Depositary: An AIFM must appoint a single depositary, such as an EU regulated bank or an EU securities firm, for each of its Funds.  If an AIFM manages a private equity fund, the depositary may be an “entity” that carries out depositary functions as part of its business activities.  For a non-EU Fund, generally, the depositary must be established in the jurisdiction where the non-EU Fund was formed or the jurisdiction of the AIFM’s principal place of business.

Delegation of AIFM Responsibilities: An AIFM must notify its regulator prior to delegating any of its responsibilities.  AIFMs may only delegate portfolio and/or risk management functions to regulated entities or with prior authorization from the AIFM’s regulator.  However, regardless of any delegation of functions, the AIFM will remain liable to the Fund and its investors as though no delegation was made.

Disclosure: Among other things an AIFM must satisfy the following disclosure requirements:

  • If the AIFM’s publicly available annual financial report does not satisfy the disclosure requirements of the Directive, each of its Funds must be audited annually.  The annually audited report must be made available to investors and the relevant regulatory agencies.  The report must provide details of remuneration.
  • An AIFM must provide its investors with information about the Fund, including its strategy (which may not work for “black box” hedge funds), what assets it may invest in, its valuation procedures, any descriptions of preferential treatment, the percentage of assets that are illiquid and subject to side pockets, changes in managing liquidity and its risk profile.  The AIFM must also regulatory disclose the amount of leverage the Fund employs.
  • An AIFM must report to its home EU Member State regulator(s) matters relating to the Fund, including those disclosed to its investors.  In addition, if the Fund uses leverage on a “substantial basis,” the AIFM must report the specifics regarding the Fund’s use of leverage.
  • If a Fund acquires 50% or more of the voting rights of a private company, the AIFM would have to provide information of its holding (a) to the company, (b) to all other shareholders of the company and (c) to its home EU Member State regulator.  The AIFM would need to disclose, among other things, the future development of the private company either in the company’s annual report or in the AIFM’s annual report.

Leverage: An AIFM must set and comply with reasonable leverage limits for each Fund that it manages.  EU Member States will have the authority to impose restrictions on the use of leverage.

The Directive will become effective in January 2011.  The EU Member States will then have two years to transpose the Directive into their respective national laws.  Over the next four years, the European Commission will pass further legislation to ensure consistent interpretation and effective implementation of the rules by the EU Member States.  The European Commission will also review the application and scope of the Directive four years after the Directive’s effective date, including its impact on private equity and venture capital funds.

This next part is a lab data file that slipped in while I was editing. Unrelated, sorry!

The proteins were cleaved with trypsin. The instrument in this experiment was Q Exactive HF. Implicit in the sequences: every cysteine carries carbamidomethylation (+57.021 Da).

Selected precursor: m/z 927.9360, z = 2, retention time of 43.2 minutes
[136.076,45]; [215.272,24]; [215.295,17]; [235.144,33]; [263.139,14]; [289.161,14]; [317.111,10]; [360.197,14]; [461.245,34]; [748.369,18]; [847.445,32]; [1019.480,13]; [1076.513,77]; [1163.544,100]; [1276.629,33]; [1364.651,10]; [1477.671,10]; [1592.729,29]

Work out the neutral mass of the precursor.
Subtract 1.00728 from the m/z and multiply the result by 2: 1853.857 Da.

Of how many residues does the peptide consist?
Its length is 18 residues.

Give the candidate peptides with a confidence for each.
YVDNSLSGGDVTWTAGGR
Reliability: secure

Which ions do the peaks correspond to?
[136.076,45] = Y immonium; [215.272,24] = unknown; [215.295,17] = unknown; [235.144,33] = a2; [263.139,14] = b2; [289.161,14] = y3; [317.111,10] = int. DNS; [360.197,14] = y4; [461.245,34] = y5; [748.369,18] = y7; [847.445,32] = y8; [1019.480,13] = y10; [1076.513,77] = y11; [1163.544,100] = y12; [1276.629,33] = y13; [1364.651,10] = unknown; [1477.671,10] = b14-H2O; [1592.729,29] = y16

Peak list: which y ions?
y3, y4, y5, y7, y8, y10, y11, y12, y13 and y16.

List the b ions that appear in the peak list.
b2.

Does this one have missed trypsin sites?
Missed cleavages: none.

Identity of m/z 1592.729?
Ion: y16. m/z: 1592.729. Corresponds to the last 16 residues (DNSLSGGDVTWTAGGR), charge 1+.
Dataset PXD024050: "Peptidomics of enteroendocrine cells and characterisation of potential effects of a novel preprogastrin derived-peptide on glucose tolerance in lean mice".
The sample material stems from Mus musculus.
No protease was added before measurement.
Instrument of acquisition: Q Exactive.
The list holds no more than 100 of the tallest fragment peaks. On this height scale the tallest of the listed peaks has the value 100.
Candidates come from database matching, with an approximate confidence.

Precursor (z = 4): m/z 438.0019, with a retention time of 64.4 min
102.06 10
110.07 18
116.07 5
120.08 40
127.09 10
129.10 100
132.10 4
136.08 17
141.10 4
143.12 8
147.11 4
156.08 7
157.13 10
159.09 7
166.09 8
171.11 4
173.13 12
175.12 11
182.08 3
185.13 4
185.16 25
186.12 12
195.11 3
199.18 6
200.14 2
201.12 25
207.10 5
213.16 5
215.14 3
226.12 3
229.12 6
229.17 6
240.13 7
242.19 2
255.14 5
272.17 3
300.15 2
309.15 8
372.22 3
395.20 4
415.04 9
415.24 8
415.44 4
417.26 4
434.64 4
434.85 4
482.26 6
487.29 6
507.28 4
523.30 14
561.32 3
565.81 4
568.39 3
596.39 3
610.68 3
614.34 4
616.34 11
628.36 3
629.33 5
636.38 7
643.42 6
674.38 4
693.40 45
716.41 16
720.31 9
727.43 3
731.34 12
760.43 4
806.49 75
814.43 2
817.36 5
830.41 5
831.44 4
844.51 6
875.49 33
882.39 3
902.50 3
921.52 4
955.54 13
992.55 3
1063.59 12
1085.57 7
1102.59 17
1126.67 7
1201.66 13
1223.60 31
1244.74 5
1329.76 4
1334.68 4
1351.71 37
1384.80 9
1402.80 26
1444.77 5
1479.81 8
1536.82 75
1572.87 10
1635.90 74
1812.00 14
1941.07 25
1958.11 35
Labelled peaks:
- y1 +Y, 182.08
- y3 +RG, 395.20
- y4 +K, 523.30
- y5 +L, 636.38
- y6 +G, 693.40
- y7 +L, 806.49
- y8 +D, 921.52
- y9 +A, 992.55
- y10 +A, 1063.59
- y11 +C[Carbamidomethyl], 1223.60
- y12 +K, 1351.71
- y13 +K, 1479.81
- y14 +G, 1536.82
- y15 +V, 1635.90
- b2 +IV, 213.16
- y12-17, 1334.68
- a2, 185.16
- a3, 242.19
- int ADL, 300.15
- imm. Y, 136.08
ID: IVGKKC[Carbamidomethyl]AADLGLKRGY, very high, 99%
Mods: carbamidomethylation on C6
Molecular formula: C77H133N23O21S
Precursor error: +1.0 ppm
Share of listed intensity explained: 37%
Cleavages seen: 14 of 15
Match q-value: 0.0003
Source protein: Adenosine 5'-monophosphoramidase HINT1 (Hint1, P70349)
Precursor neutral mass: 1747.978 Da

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Written by Jay Gould

On November 16, 2010, the U.S. Securities and Exchange Commission (“SEC”) instituted public administrative and cease-and-desist proceedings against Thrasher Capital Management, LLC (“Thrasher”) and its Chief Executive Officer and Managing Member, James Perkins, pursuant to Sections 203(e), 203(f) and 203(k) of the U.S. Investment Advisers Act of 1940, as amended (the “Advisers Act”).  The proceedings were instituted because (i) Thrasher, a SEC-registered investment adviser, failed to make available to the SEC the books and records that Thrasher was required to make available under Section 204 of the Advisers Act and (ii) Thrasher’s Form ADV contained untrue statements of material facts regarding its client base and its ownership.  The SEC Order indicates that Thrasher did not respond to the SEC Examination Staff to contact them, which precipitated the SEC issuing a subpoena in order to compel cooperation.  The SEC also found material discrepancies in Thrasher’s Form ADV that could have been easily remedied with only a minimum of compliance oversight.  As a result of such conduct, the SEC found that Thrasher willfully violated Section 204(a) of the Advisers Act, which requires advisers that use the mails or interstate commerce to maintain and make available to the SEC certain books and records and Section 207 of the Advisers Act, which prohibits any “person” (defined to include advisers, such as Thrasher) to “make any untrue statement of a material fact in any registration application or report filed with the [SEC] under section 203 or 204, or willfully to omit to state in any such application or report any material fact which is required to be stated therein.”  Perkins was found to have willfully aided and abetted and to have caused Thrasher’s violations of Sections 204(a) and 207 of the Advisers Act.